The FMCSA Drug and Alcohol Clearinghouse can be confusing for employers. Recently, federal regulators ruled to give state motor vehicle agencies 3 more years before needing to be fully compliant. To learn learn more on the regulatory change, read below.
Federal regulators made a final rule, delaying the compliance deadline for the Drug & Alcohol Clearinghouse by three years for state motor vehicle agencies.
State agencies will have until January 6, 2023, instead of January 6, 2020 to comply with the rule. This gives states more time to ensure IT systems can securely tap into the Clearinghouse system, according to the Federal Motor Carrier Safety Administration. The 2020 deadline still remains in effect for drivers and carriers.
“The compliance date extension allows FMCSA the time needed to complete its work on forthcoming rules to address the states’ use of driver-specific information from the clearinghouse and time to develop the information technology platform through which states will electronically request and receive clearinghouse information,” the agency noted in a recent release.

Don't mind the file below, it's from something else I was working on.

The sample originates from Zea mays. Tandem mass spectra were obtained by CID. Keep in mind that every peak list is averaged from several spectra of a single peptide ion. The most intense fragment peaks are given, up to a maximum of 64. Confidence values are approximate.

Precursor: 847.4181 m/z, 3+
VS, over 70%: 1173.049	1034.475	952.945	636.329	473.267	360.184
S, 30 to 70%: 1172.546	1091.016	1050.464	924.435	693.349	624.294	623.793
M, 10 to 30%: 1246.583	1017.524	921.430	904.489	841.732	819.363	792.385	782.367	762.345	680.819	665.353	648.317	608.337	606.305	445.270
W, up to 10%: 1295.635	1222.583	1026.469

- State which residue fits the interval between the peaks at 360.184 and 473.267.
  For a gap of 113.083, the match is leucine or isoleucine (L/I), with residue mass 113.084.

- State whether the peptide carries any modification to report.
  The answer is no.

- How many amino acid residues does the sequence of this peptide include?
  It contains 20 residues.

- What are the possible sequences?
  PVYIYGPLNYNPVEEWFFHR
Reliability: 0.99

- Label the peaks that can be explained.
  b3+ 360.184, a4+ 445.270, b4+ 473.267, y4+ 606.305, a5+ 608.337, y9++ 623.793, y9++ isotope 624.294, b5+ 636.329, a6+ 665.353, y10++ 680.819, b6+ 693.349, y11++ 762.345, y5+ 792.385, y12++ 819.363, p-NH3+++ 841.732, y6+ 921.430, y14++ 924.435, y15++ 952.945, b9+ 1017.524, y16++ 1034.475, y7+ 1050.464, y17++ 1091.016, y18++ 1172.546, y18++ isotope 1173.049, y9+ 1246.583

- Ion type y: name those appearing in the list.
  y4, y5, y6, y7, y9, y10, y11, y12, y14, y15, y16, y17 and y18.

While the FMCSA stated that the delay would have no effect on safety, industry experts and safety advocates have warned of potential risks to a delay of the rule’s requirements for state agencies.
The three-year extension came at the request of the American Association of Motor Vehicle Administrators, which raised five major questions:
- What does FMCSA intend that the states do with information they receive from the clearinghouse?
- What specific information would states receive in response to a request for information about an individual commercial driver’s license holder or applicant?
- What privacy and data controls will be applied to the transmission of clearinghouse information to SDLA’s [state driver’s license agencies]?
- How would an erroneous clearinghouse record be corrected?
- What are the cost implications for the SDLAs?
The FMCSA said it will address AAMVA’s concerns in “Clearinghouse II,” a proposed rule it is currently developing. “Delaying the implementation of the states’ query requirement will provide FMCSA time to resolve AAMVA’s concerns and ensure a seamless implementation of the states’ clearinghouse-related requirements.”
Announcing the deadline extension also clarified that the clearinghouse final rule requiring that states conduct a query prior to the issuance, renewal, transfer or upgrade of a CDL and that commercial learner’s permit holders were not part of that requirement.